Christopher Wheeldon has named his new work for New York City Ballet (at the State Theater through February 25) Polyphonia, as if polyphony were a nymph he adored. And indeed, as the ballet opens, eight dancers—every one moving differently—create a magnificent scintillation of limbs; their shadows, sparring on the backdrop, increase the complications. Wheeldon has set the dance to piano pieces by György Ligeti (well played by Cameron Grant and Alan Moverman), and the music for this section is an étude called Désordre. But the 29-year-old choreographer treats disorder with a classicist’s restraint; it exists to point up harmony. During that opening wildness, the dancers stay evenly spaced, and fastidiously constructed counterpoint and unison lurk just ahead. A later canonic duet for Jason Fowler and Edwaard Liang brings to mind the male duet from Balanchine’s Agon, but while Wheeldon’s men don’t chase each other through the thickets of Ligeti’s polyphony quite as closely as Balanchine’s men do with Stravinsky’s, they too create the illusion that “follow the leader” has turned into a contest.
Wheeldon thinks in phrases; you never feel that he puts movement together step by pretty step. And he understands both Ligeti’s tumultuous textures and the spare ones in which notes drop like stones into a pool. He shows off Liang and Jennie Somogyi in a waltz, Alexandra Ansanelli and Craig Hall in a delicate adagio, Jennifer Tinsley and Fowler in a burst of allegro windups. Small dissonances in the form of unballetic moves capture Ligeti’s sensibility, which roughly spans the last half of the 20th century. Women touch the floor and stick one bent leg up; Jock Soto assists Wendy Whelan into an almost awkward handstand. In the final ensemble allegro, the dancers’ gestures approach the gimmicky (wrists together, they twist their hands as if turning tiny steering wheels).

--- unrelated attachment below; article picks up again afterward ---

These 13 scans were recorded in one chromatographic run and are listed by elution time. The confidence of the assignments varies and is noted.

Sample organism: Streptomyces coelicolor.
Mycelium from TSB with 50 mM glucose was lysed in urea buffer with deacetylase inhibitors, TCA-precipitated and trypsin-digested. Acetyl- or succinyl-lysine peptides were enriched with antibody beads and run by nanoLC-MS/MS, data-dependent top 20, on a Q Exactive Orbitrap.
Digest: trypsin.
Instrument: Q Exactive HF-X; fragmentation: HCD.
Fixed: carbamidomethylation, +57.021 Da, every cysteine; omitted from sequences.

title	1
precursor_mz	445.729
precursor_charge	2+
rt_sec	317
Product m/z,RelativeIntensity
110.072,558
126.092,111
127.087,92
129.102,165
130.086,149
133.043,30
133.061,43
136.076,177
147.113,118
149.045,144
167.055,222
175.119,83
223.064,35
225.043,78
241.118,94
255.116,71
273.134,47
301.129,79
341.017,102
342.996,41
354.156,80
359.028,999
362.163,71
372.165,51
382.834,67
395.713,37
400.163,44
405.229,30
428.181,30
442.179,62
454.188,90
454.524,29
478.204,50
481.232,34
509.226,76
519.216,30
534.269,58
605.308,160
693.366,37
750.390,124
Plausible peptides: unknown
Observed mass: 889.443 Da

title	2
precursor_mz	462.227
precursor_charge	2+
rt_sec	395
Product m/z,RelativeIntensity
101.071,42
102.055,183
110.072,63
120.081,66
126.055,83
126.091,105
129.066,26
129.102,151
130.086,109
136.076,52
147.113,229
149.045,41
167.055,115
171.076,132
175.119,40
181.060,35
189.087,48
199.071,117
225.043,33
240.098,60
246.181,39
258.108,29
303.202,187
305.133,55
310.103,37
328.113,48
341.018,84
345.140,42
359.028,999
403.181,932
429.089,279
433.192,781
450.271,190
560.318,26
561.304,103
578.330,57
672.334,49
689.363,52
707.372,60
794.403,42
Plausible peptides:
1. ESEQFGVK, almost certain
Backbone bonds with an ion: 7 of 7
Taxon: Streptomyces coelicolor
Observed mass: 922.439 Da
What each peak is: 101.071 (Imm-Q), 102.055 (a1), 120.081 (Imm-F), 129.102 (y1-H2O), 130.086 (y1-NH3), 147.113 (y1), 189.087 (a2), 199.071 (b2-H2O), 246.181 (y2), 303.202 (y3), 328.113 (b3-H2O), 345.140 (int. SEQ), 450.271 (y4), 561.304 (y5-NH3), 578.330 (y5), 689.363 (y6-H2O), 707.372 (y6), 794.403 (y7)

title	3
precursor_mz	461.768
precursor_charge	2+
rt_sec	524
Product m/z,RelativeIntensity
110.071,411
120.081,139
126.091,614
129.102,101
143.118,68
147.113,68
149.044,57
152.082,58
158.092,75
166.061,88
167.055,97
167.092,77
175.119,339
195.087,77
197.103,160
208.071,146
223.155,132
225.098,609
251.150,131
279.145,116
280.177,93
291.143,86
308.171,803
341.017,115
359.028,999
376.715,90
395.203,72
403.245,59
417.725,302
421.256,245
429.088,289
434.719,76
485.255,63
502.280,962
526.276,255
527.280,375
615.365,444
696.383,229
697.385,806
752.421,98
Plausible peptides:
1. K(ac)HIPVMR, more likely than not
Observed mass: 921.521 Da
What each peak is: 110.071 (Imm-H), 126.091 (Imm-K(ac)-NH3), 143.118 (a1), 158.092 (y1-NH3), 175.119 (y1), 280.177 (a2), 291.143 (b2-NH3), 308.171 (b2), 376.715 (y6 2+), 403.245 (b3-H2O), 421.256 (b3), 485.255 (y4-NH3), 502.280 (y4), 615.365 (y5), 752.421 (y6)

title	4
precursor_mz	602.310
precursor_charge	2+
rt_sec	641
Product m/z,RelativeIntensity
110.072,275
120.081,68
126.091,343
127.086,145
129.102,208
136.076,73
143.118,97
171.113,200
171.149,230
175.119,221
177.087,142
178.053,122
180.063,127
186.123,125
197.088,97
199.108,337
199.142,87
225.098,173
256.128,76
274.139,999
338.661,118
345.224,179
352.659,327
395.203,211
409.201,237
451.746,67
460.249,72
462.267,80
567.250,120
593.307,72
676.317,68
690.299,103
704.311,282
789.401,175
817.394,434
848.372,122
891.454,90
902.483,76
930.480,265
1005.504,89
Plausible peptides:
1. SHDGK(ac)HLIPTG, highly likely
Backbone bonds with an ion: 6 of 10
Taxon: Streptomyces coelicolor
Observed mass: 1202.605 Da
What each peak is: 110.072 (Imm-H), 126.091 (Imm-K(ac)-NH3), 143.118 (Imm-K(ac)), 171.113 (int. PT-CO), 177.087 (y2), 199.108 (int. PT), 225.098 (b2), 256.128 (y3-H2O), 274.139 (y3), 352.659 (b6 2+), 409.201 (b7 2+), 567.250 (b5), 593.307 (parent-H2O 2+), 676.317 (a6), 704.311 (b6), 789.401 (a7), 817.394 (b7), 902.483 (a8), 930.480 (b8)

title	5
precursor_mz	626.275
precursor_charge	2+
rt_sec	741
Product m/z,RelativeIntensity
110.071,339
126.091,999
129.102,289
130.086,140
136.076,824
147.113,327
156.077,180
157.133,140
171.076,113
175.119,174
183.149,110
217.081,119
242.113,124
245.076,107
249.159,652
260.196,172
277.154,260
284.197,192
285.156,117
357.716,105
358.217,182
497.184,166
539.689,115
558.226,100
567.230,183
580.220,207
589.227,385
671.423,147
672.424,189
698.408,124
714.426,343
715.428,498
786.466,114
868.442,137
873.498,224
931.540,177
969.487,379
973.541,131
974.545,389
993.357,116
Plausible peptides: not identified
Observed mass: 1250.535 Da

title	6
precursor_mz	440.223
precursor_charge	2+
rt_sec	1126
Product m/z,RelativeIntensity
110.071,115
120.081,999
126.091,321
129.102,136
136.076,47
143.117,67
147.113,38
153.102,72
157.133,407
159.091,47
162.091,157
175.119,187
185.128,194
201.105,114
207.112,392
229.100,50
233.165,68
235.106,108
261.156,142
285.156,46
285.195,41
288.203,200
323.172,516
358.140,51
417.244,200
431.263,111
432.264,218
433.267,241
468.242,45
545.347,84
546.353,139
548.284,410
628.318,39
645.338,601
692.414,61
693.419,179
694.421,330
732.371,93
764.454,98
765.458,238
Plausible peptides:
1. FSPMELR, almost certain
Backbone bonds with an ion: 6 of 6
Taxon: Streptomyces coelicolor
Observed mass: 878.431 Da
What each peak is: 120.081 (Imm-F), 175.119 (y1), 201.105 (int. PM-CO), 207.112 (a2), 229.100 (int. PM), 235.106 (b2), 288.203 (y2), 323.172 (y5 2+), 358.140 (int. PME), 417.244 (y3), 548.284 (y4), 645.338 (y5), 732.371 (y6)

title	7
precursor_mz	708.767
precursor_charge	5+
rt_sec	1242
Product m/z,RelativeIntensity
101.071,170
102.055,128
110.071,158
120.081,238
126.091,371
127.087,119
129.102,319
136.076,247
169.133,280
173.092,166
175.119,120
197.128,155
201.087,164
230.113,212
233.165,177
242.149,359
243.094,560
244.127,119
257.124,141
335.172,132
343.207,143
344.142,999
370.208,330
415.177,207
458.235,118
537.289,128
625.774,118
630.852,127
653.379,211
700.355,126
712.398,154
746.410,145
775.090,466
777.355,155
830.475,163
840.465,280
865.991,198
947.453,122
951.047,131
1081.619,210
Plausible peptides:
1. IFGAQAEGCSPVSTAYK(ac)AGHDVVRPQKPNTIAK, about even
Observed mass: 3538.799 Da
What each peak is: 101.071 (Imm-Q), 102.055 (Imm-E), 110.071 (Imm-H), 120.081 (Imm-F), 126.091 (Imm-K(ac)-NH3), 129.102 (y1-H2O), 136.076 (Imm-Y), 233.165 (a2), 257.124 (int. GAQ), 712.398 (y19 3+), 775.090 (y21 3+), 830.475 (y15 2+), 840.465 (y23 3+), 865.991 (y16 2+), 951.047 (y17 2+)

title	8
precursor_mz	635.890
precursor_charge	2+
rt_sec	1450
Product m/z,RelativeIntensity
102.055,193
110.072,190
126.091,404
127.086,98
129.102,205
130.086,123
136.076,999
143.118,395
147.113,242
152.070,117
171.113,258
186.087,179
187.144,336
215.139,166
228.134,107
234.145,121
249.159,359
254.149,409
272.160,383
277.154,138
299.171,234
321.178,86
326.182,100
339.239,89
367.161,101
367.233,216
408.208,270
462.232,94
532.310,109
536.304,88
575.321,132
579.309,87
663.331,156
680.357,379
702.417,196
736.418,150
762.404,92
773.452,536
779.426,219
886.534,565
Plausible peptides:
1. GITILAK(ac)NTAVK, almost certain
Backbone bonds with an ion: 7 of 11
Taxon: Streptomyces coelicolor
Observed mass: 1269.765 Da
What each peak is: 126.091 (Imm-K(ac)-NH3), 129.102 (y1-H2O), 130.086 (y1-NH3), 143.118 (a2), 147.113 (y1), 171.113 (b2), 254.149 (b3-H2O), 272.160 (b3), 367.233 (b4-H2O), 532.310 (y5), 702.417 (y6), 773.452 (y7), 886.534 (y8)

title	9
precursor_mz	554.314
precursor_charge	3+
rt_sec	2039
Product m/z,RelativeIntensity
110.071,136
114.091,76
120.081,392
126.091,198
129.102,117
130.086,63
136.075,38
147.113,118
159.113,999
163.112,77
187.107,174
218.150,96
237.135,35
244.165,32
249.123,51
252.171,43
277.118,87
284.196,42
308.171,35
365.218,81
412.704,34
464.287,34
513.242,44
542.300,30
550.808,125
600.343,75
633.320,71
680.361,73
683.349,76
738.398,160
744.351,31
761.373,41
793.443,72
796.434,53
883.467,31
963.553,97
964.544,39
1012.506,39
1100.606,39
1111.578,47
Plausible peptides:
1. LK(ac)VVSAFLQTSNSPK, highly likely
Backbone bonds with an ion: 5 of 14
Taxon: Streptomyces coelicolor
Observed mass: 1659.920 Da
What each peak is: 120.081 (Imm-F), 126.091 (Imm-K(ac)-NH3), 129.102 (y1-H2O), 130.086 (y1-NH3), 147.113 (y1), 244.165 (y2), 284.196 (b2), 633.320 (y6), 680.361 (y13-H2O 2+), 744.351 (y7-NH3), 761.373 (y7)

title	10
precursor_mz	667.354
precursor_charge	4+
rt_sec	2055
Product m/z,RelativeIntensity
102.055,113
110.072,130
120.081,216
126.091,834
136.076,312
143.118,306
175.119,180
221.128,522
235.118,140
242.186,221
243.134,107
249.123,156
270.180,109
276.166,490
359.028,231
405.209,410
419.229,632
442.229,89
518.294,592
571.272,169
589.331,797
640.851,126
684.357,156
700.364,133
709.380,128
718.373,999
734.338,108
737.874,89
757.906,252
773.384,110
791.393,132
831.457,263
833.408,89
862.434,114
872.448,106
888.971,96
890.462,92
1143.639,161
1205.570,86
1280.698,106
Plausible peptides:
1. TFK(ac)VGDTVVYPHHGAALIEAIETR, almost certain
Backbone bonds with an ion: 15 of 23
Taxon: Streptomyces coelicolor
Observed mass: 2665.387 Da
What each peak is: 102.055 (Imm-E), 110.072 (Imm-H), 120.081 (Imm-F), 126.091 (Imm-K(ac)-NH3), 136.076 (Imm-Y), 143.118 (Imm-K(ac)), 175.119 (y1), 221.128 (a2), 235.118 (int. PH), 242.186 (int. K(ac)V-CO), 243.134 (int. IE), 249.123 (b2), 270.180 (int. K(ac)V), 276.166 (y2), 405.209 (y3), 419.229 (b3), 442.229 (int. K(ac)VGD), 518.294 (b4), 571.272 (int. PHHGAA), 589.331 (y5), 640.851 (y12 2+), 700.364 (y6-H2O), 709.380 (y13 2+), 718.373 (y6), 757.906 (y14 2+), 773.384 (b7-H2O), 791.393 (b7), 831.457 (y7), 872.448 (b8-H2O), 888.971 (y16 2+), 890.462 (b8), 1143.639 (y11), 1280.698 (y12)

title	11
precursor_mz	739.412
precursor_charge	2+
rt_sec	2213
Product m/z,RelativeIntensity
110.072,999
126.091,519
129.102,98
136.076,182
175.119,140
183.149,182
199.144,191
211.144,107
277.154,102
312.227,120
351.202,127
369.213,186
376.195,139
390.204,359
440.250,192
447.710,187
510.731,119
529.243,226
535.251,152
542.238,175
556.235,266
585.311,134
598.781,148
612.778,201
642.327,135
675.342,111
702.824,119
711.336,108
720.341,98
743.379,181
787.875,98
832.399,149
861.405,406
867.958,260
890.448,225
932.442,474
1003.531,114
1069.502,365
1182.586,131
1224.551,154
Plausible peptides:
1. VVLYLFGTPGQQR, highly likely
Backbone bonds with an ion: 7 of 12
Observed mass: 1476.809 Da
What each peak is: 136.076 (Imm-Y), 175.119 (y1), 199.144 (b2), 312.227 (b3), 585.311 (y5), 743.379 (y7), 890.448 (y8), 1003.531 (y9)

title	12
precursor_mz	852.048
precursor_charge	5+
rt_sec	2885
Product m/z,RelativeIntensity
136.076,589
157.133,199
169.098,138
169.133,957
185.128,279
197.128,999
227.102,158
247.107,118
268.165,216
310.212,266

Darkness saturates two extraordinary duets for Whelan and Soto, and—via Mark Stanley’s moody lighting—surrounds them as well. You can imagine a strong vine flexing its way around a tree, but the tree, too, is malleable and responds to that force. So while Soto is technically in charge, he is part of the uncanny flow, especially in the second and finest duet. In the silences between Ligeti’s notes, Whelan slowly climbs up Soto and clamps herself to him. There’s something touchingly vulnerable about this ungainly move and also something spidery, as if the two were sucking love from each other.
Wheeldon is, understandably, in demand these days, when few choreographers are coming up through ballet. So far, he shows no signs of spreading himself too thin. Pray for him. We need him to grow and thrive.
In an odd, probably accidental bit of programming, Polyphonia was performed just after Jerome Robbins’s 1994 2 & 3 Part Inventions—another ballet featuring four couples and a great deal of counterpoint. The juxtaposition did have its stimulating aspect. Robbins composed this work for students at the School of American Ballet when he was 77, and it’s not only an uncondescending vision of youth; it has an unstrained youthful vigor. Wheeldon celebrates Ligeti’s complexity; Robbins hymns J.S. Bach’s luminous simplicity. The choice of dancers was elegant: Ansanelli, Rachel Rutherford, Eva Natanya, Carrie Lee Riggins, Benjamin Millepied (of the original cast), Alexander Ritter, Liang, and Jared Angle.
Another NYCB treat: a wonderful performance of Balanchine’s Scotch Symphony (to Mendelssohn) with Kyra Nichols and Charles Askegard as the principal couple and Janie Taylor, Fowler, and Stephen Hanna as demi-soloists. Seldom has this gentle satire on Romantic ballet seemed so humorous. You could actually chuckle at Nichols—half village maiden guarded by a kilted clan of cousins, half the eponymous heroine of La Sylphide—sweetly tempting Askegard through a wacky courtship ritual couched in marvelous choreography.
Once, David Gordon was intrigued by the dancing possibilities of objects. This fit with a pedestrian sensibility honed during the heyday of Judson Dance Theater in the ’60s. As he and his company walked and talked, they moved frames or doors or pieces of fabric in fluent, unstopping patterns. The repetitions and variations matched those in Gordon’s witty wordplay. In Gordon’s latest work, at Danspace St. Mark’s last week, the dancers alone reshape the space, their bodies forming swinging doors and windows for others to slip through (although pieces of paper containing spoken text do get passed about in a highly musical manner).